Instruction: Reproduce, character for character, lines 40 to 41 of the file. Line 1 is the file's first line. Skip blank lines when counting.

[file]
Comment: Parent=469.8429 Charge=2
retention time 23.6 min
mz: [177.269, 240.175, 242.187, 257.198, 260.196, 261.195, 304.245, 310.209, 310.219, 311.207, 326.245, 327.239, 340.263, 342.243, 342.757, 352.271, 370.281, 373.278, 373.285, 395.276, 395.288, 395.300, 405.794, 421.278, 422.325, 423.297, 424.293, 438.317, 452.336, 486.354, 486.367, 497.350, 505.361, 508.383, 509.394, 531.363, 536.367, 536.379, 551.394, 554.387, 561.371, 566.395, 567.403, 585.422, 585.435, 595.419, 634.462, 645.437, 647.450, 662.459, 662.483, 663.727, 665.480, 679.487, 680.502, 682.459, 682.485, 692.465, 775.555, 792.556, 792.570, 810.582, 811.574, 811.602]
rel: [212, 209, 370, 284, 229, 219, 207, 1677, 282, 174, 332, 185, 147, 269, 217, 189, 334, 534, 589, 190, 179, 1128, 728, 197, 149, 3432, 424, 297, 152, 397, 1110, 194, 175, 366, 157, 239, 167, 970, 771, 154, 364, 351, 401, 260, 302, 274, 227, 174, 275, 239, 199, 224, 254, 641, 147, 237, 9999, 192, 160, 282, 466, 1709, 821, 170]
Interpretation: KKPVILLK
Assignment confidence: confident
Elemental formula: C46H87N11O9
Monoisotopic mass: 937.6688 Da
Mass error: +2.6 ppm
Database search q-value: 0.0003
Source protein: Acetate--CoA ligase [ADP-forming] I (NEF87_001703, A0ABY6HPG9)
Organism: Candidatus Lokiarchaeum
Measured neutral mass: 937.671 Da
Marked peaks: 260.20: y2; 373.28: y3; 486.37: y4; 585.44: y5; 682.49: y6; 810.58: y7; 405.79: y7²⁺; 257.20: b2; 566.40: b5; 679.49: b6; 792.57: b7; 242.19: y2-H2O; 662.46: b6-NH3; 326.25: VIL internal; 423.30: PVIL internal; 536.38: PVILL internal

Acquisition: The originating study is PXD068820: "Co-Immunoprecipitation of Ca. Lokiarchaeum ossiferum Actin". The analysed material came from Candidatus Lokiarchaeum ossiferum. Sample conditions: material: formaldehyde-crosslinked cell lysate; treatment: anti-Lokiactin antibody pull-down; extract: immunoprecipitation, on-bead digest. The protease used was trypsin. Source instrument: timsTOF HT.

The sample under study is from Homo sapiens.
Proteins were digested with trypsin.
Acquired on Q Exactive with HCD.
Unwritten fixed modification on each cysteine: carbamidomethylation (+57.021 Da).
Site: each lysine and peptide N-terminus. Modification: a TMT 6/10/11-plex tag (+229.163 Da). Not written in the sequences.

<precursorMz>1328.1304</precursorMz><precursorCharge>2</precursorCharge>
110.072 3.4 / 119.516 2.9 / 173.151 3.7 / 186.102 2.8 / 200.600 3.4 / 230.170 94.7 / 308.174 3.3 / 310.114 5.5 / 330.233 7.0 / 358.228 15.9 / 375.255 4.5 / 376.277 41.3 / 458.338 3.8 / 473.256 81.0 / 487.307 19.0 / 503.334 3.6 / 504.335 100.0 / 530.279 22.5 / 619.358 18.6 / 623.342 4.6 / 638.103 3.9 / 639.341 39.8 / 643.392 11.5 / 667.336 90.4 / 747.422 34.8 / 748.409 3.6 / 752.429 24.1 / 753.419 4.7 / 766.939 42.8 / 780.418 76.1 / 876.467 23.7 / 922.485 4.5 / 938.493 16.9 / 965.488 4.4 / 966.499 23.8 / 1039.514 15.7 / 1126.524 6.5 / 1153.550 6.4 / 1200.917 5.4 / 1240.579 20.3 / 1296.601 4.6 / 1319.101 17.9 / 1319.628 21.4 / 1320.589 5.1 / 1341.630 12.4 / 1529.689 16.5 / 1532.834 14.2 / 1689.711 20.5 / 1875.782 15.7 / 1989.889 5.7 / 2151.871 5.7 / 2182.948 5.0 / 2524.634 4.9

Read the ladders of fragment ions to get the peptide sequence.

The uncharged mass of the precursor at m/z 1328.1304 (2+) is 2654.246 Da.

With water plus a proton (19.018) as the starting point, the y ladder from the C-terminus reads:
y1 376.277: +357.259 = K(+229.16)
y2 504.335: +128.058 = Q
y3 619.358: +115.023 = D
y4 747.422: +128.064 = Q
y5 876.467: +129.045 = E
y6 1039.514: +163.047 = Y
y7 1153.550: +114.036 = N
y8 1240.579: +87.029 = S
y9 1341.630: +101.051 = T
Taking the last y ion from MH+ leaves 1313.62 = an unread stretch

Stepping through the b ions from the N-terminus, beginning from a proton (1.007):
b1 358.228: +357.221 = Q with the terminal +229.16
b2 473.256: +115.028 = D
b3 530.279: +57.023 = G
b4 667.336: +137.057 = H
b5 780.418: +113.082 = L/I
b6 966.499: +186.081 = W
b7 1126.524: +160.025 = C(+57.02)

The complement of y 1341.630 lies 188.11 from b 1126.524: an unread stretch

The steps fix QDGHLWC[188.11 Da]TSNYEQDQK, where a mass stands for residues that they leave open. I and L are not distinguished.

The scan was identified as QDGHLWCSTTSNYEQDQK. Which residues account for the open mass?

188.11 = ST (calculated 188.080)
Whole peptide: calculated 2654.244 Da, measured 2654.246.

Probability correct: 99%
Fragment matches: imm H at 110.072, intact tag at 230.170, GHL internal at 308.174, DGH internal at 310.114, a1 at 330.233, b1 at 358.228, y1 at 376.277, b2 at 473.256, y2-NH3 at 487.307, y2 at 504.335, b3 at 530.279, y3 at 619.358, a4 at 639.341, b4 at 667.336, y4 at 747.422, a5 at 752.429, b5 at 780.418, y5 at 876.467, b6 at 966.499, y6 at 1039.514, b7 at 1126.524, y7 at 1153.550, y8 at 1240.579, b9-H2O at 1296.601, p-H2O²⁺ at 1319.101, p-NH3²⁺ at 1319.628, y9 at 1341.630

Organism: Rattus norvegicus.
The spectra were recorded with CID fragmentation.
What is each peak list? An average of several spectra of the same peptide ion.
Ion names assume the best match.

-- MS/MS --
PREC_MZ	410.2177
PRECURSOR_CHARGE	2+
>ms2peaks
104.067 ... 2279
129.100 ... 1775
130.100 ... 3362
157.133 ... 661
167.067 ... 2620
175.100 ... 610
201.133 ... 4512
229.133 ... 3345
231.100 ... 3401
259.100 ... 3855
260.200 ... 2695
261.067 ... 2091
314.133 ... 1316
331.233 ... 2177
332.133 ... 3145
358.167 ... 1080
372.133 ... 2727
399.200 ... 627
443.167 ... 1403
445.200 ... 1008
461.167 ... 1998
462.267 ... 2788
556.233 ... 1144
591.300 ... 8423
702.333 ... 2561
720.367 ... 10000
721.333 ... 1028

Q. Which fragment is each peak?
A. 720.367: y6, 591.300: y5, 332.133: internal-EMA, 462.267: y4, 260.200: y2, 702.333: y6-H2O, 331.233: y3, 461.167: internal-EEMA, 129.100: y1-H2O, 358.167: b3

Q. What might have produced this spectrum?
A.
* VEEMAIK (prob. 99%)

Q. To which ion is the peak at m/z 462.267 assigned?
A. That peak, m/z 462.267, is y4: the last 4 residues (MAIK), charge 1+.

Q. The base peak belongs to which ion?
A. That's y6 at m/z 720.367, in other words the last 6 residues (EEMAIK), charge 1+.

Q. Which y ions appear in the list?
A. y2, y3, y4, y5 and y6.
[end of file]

b4 667.336: +137.057 = H
b5 780.418: +113.082 = L/I